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Intraoperative Neurophysiological Monitoring (IONM) for Patients With A History of Multiple Spinal Surgeries

March 16, 2021

An aging population is creating new challenges for surgeons around the world. Due to the effects of aging, elderly patients face natural degeneration of the structures that make up their spine, resulting in more spinal surgeries. According to the National Institutes of Health, "Low back pain (LBP) has been estimated to have a lifetime prevalence of 60%–80% among the global population, making it one of the most common health complaints." 

Post Surgical Spine Syndrome, commonly referred to by the clinical misnomer Failed Back Surgery Syndrome or FBSS, is a condition that further increases the number of spinal surgeries patients endure. While not a syndrome at all, Post Surgical Spine Syndrome is a term used to describe the trend of singular spine surgeries not being sufficient to remedy patients' back-related ailments.

A 79-year-old male patient was all too familiar with spinal surgery, having undergone several. This patient history makes him an excellent case study for the investigation of intraoperative neuromonitoring's benefits. Admitted with a history of multiple lumbar spine surgeries, lumbar intervertebral disc degeneration, mechanical low back pain, lumbar fusion, and lumbar radiculopathy, this patient was no stranger to surgery. To further complicate his condition, the patient also suffered from diabetes and neuropathy.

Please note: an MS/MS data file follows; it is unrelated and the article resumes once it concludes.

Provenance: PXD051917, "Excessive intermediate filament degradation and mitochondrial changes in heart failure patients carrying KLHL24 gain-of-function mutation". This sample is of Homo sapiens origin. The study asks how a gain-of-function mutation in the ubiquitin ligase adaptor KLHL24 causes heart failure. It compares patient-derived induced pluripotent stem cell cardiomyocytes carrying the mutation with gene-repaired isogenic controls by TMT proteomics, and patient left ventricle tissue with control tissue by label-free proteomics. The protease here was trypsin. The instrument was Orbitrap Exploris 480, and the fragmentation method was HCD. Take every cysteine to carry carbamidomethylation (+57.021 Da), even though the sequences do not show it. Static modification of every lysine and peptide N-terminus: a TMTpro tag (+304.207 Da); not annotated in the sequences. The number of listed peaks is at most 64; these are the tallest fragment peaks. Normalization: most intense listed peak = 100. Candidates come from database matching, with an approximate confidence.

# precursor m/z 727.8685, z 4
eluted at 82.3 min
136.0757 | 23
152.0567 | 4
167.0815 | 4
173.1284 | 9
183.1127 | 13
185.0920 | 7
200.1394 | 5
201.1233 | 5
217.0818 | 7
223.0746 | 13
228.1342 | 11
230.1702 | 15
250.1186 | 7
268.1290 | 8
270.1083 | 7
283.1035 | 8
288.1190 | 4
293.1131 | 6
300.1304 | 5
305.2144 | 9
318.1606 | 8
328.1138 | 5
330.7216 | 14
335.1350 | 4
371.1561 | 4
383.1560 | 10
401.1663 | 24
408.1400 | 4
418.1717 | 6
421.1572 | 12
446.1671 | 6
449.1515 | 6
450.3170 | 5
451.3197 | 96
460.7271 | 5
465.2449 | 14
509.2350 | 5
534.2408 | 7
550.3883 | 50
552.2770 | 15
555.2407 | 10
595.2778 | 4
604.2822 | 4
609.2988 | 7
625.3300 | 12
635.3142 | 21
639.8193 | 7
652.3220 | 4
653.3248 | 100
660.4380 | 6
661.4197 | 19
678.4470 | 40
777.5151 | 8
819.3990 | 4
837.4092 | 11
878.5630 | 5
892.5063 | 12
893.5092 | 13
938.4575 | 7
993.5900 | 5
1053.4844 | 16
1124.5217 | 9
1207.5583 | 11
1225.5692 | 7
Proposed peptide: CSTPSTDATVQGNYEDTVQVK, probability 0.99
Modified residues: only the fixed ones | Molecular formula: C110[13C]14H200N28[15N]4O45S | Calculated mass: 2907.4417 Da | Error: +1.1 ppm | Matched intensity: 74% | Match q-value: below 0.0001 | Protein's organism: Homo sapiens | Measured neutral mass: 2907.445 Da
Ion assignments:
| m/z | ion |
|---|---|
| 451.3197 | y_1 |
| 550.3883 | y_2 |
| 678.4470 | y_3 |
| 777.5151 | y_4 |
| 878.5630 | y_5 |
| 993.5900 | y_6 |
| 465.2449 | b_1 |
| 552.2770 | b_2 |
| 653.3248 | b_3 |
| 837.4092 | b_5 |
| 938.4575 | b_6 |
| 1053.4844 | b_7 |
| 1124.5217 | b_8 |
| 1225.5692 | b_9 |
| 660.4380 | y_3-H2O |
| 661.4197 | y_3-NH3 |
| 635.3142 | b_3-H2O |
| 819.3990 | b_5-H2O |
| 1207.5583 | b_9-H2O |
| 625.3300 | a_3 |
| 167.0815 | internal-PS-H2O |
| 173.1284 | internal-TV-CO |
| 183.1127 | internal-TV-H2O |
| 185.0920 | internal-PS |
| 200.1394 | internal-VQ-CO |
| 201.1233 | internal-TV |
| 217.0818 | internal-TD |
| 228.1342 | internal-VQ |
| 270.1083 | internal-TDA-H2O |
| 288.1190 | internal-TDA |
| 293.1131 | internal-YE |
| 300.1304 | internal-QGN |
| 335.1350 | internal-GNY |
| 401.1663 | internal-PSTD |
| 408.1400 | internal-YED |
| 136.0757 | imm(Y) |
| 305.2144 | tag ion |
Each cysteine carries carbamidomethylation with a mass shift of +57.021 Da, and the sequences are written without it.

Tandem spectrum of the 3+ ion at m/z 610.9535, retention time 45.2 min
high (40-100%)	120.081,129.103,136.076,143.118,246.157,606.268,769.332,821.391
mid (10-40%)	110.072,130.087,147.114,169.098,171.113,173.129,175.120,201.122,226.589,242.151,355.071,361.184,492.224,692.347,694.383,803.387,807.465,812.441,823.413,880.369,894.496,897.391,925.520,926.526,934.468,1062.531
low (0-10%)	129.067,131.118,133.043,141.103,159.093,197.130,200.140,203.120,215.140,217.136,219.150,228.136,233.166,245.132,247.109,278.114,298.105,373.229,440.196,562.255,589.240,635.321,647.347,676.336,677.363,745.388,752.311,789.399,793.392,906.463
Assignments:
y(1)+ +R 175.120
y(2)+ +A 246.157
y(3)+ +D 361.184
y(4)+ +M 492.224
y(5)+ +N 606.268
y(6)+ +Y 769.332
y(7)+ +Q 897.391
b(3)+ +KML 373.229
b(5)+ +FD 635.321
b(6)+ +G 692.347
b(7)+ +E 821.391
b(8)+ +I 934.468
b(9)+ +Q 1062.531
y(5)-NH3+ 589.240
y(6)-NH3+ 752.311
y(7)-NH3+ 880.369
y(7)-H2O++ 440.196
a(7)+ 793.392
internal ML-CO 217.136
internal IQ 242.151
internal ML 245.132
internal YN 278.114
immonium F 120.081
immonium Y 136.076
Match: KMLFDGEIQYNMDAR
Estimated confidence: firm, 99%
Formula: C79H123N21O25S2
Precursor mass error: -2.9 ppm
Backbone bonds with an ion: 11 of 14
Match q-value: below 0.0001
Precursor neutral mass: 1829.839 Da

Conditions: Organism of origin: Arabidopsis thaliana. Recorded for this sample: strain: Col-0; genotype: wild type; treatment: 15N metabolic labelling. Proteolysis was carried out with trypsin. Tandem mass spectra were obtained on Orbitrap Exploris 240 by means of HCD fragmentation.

"We understand that all surgical procedures carry risk. However, we aim to not only reduce that risk but to prevent additional surgeries, impairment, and frivolous litigation," said Dr. Faisal R. Jahangiri of AXIS Neuromonitoring in Richardson, Texas.

The patient's surgical team recommended an L3-S1 decompression and a fusion with a subsequent L2 laminectomy. To properly monitor the procedure, the surgical team partnered with Axis Neuromonitoring to ensure the best possible surgical result. The neuromonitoring tests used during this operation included Somatosensory Evoked Potentials (SSEP), Motor Evoked Potentials (TCeMEP), and Electromyography (EMG). 

"Electrodes are attached to your body in various places depending on the procedure performed. A technologist will use these electrodes to send electrical impulses through your body to monitor nerve pathways," said Dr. Faisal.

Changes noted during the operation were notable decreases in the right ulnar's Somatosensory Evoked Potentials (SSEP). The surgeon was immediately informed and acknowledged the signal reduction. Adjusting the patient's right arm, the surgical team returned the right upper SSEP to their baseline values. In closing, the upper SSEPs remained bilaterally stable. As a result, no neurological deficits were present postoperatively due to the patient's arm repositioning. 


Without the involvement of the Axis Neuromonitoring team, any number of consequences could have resulted. For example, if intraoperative neuromonitoring wasn't present to detect sensory changes or if improper positioning was maintained, the patient could have suffered ischemia, stretching, or compression of the nerves. Axis Neuromonitoring aided in preventing postoperative conditions such as muscle weakness, numbness, severe pain, and burning sensations.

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